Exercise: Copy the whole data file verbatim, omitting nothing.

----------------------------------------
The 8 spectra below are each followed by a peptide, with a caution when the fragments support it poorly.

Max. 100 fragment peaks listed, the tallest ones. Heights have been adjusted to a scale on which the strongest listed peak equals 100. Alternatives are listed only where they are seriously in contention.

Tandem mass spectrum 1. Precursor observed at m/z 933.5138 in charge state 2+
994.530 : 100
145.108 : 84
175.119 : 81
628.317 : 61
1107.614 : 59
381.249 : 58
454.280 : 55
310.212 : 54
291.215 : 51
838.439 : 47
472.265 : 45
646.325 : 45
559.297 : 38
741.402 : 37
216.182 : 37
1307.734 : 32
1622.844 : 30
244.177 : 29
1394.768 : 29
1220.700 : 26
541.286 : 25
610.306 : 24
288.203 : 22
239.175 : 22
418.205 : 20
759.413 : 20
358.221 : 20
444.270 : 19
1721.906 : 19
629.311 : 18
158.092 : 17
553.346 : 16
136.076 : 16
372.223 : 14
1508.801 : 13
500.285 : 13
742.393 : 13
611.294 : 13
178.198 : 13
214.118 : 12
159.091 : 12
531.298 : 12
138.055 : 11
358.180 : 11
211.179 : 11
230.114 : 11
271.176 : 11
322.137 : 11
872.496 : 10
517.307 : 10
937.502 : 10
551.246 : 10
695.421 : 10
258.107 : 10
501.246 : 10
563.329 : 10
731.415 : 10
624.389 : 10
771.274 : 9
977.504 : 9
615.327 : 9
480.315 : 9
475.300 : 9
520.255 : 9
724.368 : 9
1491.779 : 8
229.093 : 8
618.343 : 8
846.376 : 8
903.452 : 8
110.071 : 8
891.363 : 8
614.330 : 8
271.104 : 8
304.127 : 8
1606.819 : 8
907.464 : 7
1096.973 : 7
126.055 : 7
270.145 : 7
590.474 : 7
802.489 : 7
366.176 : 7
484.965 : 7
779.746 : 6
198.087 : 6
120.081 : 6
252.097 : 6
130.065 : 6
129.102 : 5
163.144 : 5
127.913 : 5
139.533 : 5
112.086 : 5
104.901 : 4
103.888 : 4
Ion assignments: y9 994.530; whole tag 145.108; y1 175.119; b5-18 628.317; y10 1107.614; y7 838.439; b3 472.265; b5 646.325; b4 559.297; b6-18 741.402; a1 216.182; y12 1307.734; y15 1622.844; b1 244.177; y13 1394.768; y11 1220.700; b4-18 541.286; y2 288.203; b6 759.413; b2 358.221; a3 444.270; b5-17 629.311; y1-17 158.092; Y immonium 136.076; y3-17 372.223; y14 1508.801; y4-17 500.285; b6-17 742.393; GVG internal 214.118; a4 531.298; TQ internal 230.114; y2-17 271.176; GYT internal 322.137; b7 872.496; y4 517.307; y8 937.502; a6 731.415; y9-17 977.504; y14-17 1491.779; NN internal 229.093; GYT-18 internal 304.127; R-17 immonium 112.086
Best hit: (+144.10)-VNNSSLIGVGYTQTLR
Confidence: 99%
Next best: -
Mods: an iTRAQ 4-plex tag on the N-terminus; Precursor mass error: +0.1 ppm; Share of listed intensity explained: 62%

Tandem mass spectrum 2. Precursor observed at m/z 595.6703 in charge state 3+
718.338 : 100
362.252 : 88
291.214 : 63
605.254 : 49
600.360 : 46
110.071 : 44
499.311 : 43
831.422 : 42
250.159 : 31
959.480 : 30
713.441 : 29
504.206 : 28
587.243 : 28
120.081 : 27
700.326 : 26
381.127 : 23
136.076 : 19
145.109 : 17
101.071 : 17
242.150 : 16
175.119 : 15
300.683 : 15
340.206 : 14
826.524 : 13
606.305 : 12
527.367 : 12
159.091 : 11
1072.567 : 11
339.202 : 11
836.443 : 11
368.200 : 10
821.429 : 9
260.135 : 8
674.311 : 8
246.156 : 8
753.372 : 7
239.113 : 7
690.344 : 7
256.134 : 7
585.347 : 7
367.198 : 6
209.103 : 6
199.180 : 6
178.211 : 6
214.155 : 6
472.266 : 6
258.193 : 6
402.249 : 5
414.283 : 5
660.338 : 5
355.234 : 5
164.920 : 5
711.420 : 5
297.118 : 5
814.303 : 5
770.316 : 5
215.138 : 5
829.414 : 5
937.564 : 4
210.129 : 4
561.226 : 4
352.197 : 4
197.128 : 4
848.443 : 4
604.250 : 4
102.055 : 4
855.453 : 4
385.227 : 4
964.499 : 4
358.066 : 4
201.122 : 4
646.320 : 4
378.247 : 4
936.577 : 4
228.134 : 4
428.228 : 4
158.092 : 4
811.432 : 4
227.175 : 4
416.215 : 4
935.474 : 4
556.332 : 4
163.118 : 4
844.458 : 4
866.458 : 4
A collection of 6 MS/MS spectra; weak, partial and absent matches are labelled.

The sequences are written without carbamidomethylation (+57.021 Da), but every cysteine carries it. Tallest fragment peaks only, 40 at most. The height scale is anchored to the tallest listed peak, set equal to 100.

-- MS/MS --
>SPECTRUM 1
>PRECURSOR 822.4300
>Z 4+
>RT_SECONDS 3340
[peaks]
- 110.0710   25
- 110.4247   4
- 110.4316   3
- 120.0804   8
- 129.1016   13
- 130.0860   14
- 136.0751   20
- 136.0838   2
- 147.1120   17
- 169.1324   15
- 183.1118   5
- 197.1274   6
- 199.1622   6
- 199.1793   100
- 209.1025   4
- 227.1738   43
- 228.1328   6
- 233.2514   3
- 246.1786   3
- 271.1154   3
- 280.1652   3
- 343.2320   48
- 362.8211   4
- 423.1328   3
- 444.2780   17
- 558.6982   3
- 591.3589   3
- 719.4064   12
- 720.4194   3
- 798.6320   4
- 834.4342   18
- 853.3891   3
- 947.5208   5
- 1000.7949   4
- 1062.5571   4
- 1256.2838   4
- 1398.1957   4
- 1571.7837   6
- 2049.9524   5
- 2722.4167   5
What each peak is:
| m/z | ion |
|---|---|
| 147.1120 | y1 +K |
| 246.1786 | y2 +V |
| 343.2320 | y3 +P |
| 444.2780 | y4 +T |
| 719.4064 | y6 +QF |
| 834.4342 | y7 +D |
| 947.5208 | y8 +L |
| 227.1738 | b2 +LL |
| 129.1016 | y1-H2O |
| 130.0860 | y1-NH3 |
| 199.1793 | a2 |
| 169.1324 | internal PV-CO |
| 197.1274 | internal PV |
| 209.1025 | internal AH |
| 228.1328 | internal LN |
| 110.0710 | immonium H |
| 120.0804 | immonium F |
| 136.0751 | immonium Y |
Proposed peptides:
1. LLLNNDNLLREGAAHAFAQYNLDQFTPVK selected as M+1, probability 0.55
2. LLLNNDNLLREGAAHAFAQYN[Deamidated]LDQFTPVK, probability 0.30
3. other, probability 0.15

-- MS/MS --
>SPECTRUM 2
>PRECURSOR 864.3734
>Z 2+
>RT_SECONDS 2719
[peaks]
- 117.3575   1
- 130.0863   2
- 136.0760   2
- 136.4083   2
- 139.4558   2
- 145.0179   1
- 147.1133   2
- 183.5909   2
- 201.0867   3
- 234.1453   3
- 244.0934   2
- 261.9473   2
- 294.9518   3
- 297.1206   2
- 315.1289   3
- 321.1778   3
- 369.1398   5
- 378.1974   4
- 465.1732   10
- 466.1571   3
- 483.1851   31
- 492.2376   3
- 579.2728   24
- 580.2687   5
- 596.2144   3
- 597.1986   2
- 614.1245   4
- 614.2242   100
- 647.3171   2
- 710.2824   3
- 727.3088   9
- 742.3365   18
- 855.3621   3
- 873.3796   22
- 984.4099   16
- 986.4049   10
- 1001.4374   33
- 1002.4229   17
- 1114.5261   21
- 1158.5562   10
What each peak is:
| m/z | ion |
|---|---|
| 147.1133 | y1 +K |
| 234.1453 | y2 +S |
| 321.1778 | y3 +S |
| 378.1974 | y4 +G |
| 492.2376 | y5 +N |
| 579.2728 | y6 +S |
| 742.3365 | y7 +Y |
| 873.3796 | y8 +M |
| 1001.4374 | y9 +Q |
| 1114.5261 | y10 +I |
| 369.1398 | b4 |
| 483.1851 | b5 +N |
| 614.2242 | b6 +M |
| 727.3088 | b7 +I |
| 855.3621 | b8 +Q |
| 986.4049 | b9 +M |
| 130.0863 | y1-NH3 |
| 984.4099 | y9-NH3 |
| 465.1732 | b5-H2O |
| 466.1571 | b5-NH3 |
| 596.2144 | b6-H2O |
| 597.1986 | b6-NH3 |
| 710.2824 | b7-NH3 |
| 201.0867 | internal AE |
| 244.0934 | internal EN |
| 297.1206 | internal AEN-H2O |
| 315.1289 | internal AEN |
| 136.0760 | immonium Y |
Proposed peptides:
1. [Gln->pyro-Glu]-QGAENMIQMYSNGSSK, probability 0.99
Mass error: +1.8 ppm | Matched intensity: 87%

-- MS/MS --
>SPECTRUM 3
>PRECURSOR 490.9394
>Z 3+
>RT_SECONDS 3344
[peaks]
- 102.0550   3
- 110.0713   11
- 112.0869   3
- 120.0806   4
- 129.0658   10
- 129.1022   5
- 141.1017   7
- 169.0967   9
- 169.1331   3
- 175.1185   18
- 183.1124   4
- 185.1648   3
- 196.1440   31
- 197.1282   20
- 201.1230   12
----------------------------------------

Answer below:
The 8 spectra below are each followed by a peptide, with a caution when the fragments support it poorly.

Max. 100 fragment peaks listed, the tallest ones. Heights have been adjusted to a scale on which the strongest listed peak equals 100. Alternatives are listed only where they are seriously in contention.

Tandem mass spectrum 1. Precursor observed at m/z 933.5138 in charge state 2+
994.530 : 100
145.108 : 84
175.119 : 81
628.317 : 61
1107.614 : 59
381.249 : 58
454.280 : 55
310.212 : 54
291.215 : 51
838.439 : 47
472.265 : 45
646.325 : 45
559.297 : 38
741.402 : 37
216.182 : 37
1307.734 : 32
1622.844 : 30
244.177 : 29
1394.768 : 29
1220.700 : 26
541.286 : 25
610.306 : 24
288.203 : 22
239.175 : 22
418.205 : 20
759.413 : 20
358.221 : 20
444.270 : 19
1721.906 : 19
629.311 : 18
158.092 : 17
553.346 : 16
136.076 : 16
372.223 : 14
1508.801 : 13
500.285 : 13
742.393 : 13
611.294 : 13
178.198 : 13
214.118 : 12
159.091 : 12
531.298 : 12
138.055 : 11
358.180 : 11
211.179 : 11
230.114 : 11
271.176 : 11
322.137 : 11
872.496 : 10
517.307 : 10
937.502 : 10
551.246 : 10
695.421 : 10
258.107 : 10
501.246 : 10
563.329 : 10
731.415 : 10
624.389 : 10
771.274 : 9
977.504 : 9
615.327 : 9
480.315 : 9
475.300 : 9
520.255 : 9
724.368 : 9
1491.779 : 8
229.093 : 8
618.343 : 8
846.376 : 8
903.452 : 8
110.071 : 8
891.363 : 8
614.330 : 8
271.104 : 8
304.127 : 8
1606.819 : 8
907.464 : 7
1096.973 : 7
126.055 : 7
270.145 : 7
590.474 : 7
802.489 : 7
366.176 : 7
484.965 : 7
779.746 : 6
198.087 : 6
120.081 : 6
252.097 : 6
130.065 : 6
129.102 : 5
163.144 : 5
127.913 : 5
139.533 : 5
112.086 : 5
104.901 : 4
103.888 : 4
Ion assignments: y9 994.530; whole tag 145.108; y1 175.119; b5-18 628.317; y10 1107.614; y7 838.439; b3 472.265; b5 646.325; b4 559.297; b6-18 741.402; a1 216.182; y12 1307.734; y15 1622.844; b1 244.177; y13 1394.768; y11 1220.700; b4-18 541.286; y2 288.203; b6 759.413; b2 358.221; a3 444.270; b5-17 629.311; y1-17 158.092; Y immonium 136.076; y3-17 372.223; y14 1508.801; y4-17 500.285; b6-17 742.393; GVG internal 214.118; a4 531.298; TQ internal 230.114; y2-17 271.176; GYT internal 322.137; b7 872.496; y4 517.307; y8 937.502; a6 731.415; y9-17 977.504; y14-17 1491.779; NN internal 229.093; GYT-18 internal 304.127; R-17 immonium 112.086
Best hit: (+144.10)-VNNSSLIGVGYTQTLR
Confidence: 99%
Next best: -
Mods: an iTRAQ 4-plex tag on the N-terminus; Precursor mass error: +0.1 ppm; Share of listed intensity explained: 62%

Tandem mass spectrum 2. Precursor observed at m/z 595.6703 in charge state 3+
718.338 : 100
362.252 : 88
291.214 : 63
605.254 : 49
600.360 : 46
110.071 : 44
499.311 : 43
831.422 : 42
250.159 : 31
959.480 : 30
713.441 : 29
504.206 : 28
587.243 : 28
120.081 : 27
700.326 : 26
381.127 : 23
136.076 : 19
145.109 : 17
101.071 : 17
242.150 : 16
175.119 : 15
300.683 : 15
340.206 : 14
826.524 : 13
606.305 : 12
527.367 : 12
159.091 : 11
1072.567 : 11
339.202 : 11
836.443 : 11
368.200 : 10
821.429 : 9
260.135 : 8
674.311 : 8
246.156 : 8
753.372 : 7
239.113 : 7
690.344 : 7
256.134 : 7
585.347 : 7
367.198 : 6
209.103 : 6
199.180 : 6
178.211 : 6
214.155 : 6
472.266 : 6
258.193 : 6
402.249 : 5
414.283 : 5
660.338 : 5
355.234 : 5
164.920 : 5
711.420 : 5
297.118 : 5
814.303 : 5
770.316 : 5
215.138 : 5
829.414 : 5
937.564 : 4
210.129 : 4
561.226 : 4
352.197 : 4
197.128 : 4
848.443 : 4
604.250 : 4
102.055 : 4
855.453 : 4
385.227 : 4
964.499 : 4
358.066 : 4
201.122 : 4
646.320 : 4
378.247 : 4
936.577 : 4
228.134 : 4
428.228 : 4
158.092 : 4
811.432 : 4
227.175 : 4
416.215 : 4
935.474 : 4
556.332 : 4
163.118 : 4
844.458 : 4
866.458 : 4
A collection of 6 MS/MS spectra; weak, partial and absent matches are labelled.

The sequences are written without carbamidomethylation (+57.021 Da), but every cysteine carries it. Tallest fragment peaks only, 40 at most. The height scale is anchored to the tallest listed peak, set equal to 100.

-- MS/MS --
>SPECTRUM 1
>PRECURSOR 822.4300
>Z 4+
>RT_SECONDS 3340
[peaks]
- 110.0710   25
- 110.4247   4
- 110.4316   3
- 120.0804   8
- 129.1016   13
- 130.0860   14
- 136.0751   20
- 136.0838   2
- 147.1120   17
- 169.1324   15
- 183.1118   5
- 197.1274   6
- 199.1622   6
- 199.1793   100
- 209.1025   4
- 227.1738   43
- 228.1328   6
- 233.2514   3
- 246.1786   3
- 271.1154   3
- 280.1652   3
- 343.2320   48
- 362.8211   4
- 423.1328   3
- 444.2780   17
- 558.6982   3
- 591.3589   3
- 719.4064   12
- 720.4194   3
- 798.6320   4
- 834.4342   18
- 853.3891   3
- 947.5208   5
- 1000.7949   4
- 1062.5571   4
- 1256.2838   4
- 1398.1957   4
- 1571.7837   6
- 2049.9524   5
- 2722.4167   5
What each peak is:
| m/z | ion |
|---|---|
| 147.1120 | y1 +K |
| 246.1786 | y2 +V |
| 343.2320 | y3 +P |
| 444.2780 | y4 +T |
| 719.4064 | y6 +QF |
| 834.4342 | y7 +D |
| 947.5208 | y8 +L |
| 227.1738 | b2 +LL |
| 129.1016 | y1-H2O |
| 130.0860 | y1-NH3 |
| 199.1793 | a2 |
| 169.1324 | internal PV-CO |
| 197.1274 | internal PV |
| 209.1025 | internal AH |
| 228.1328 | internal LN |
| 110.0710 | immonium H |
| 120.0804 | immonium F |
| 136.0751 | immonium Y |
Proposed peptides:
1. LLLNNDNLLREGAAHAFAQYNLDQFTPVK selected as M+1, probability 0.55
2. LLLNNDNLLREGAAHAFAQYN[Deamidated]LDQFTPVK, probability 0.30
3. other, probability 0.15

-- MS/MS --
>SPECTRUM 2
>PRECURSOR 864.3734
>Z 2+
>RT_SECONDS 2719
[peaks]
- 117.3575   1
- 130.0863   2
- 136.0760   2
- 136.4083   2
- 139.4558   2
- 145.0179   1
- 147.1133   2
- 183.5909   2
- 201.0867   3
- 234.1453   3
- 244.0934   2
- 261.9473   2
- 294.9518   3
- 297.1206   2
- 315.1289   3
- 321.1778   3
- 369.1398   5
- 378.1974   4
- 465.1732   10
- 466.1571   3
- 483.1851   31
- 492.2376   3
- 579.2728   24
- 580.2687   5
- 596.2144   3
- 597.1986   2
- 614.1245   4
- 614.2242   100
- 647.3171   2
- 710.2824   3
- 727.3088   9
- 742.3365   18
- 855.3621   3
- 873.3796   22
- 984.4099   16
- 986.4049   10
- 1001.4374   33
- 1002.4229   17
- 1114.5261   21
- 1158.5562   10
What each peak is:
| m/z | ion |
|---|---|
| 147.1133 | y1 +K |
| 234.1453 | y2 +S |
| 321.1778 | y3 +S |
| 378.1974 | y4 +G |
| 492.2376 | y5 +N |
| 579.2728 | y6 +S |
| 742.3365 | y7 +Y |
| 873.3796 | y8 +M |
| 1001.4374 | y9 +Q |
| 1114.5261 | y10 +I |
| 369.1398 | b4 |
| 483.1851 | b5 +N |
| 614.2242 | b6 +M |
| 727.3088 | b7 +I |
| 855.3621 | b8 +Q |
| 986.4049 | b9 +M |
| 130.0863 | y1-NH3 |
| 984.4099 | y9-NH3 |
| 465.1732 | b5-H2O |
| 466.1571 | b5-NH3 |
| 596.2144 | b6-H2O |
| 597.1986 | b6-NH3 |
| 710.2824 | b7-NH3 |
| 201.0867 | internal AE |
| 244.0934 | internal EN |
| 297.1206 | internal AEN-H2O |
| 315.1289 | internal AEN |
| 136.0760 | immonium Y |
Proposed peptides:
1. [Gln->pyro-Glu]-QGAENMIQMYSNGSSK, probability 0.99
Mass error: +1.8 ppm | Matched intensity: 87%

-- MS/MS --
>SPECTRUM 3
>PRECURSOR 490.9394
>Z 3+
>RT_SECONDS 3344
[peaks]
- 102.0550   3
- 110.0713   11
- 112.0869   3
- 120.0806   4
- 129.0658   10
- 129.1022   5
- 141.1017   7
- 169.0967   9
- 169.1331   3
- 175.1185   18
- 183.1124   4
- 185.1648   3
- 196.1440   31
- 197.1282   20
- 201.1230   12